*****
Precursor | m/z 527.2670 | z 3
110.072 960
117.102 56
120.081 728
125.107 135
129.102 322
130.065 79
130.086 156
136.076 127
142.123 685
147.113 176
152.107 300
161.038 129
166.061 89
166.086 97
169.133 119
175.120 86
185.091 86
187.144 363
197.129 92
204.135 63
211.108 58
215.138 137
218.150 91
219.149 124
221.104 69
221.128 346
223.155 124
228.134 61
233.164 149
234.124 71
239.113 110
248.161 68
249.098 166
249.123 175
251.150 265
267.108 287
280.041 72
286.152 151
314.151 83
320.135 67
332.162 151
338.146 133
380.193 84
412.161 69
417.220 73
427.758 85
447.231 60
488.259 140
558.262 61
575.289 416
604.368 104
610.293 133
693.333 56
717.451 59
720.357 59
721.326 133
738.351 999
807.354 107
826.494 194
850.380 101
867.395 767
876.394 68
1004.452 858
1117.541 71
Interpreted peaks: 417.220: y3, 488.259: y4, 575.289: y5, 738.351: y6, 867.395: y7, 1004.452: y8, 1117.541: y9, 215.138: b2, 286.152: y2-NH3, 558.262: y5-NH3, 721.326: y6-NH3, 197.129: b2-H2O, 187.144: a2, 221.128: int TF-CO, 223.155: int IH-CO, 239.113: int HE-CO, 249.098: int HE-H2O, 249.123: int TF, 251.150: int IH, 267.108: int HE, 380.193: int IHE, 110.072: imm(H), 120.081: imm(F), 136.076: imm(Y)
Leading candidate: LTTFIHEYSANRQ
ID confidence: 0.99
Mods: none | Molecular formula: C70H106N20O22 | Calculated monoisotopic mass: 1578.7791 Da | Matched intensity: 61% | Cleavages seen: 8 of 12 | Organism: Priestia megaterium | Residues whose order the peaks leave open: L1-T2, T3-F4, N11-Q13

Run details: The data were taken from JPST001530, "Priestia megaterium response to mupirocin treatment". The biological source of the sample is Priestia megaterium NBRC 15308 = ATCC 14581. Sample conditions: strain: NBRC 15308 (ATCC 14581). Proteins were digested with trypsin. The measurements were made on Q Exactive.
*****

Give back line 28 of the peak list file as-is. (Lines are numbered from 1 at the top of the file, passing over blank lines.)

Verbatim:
223.155 124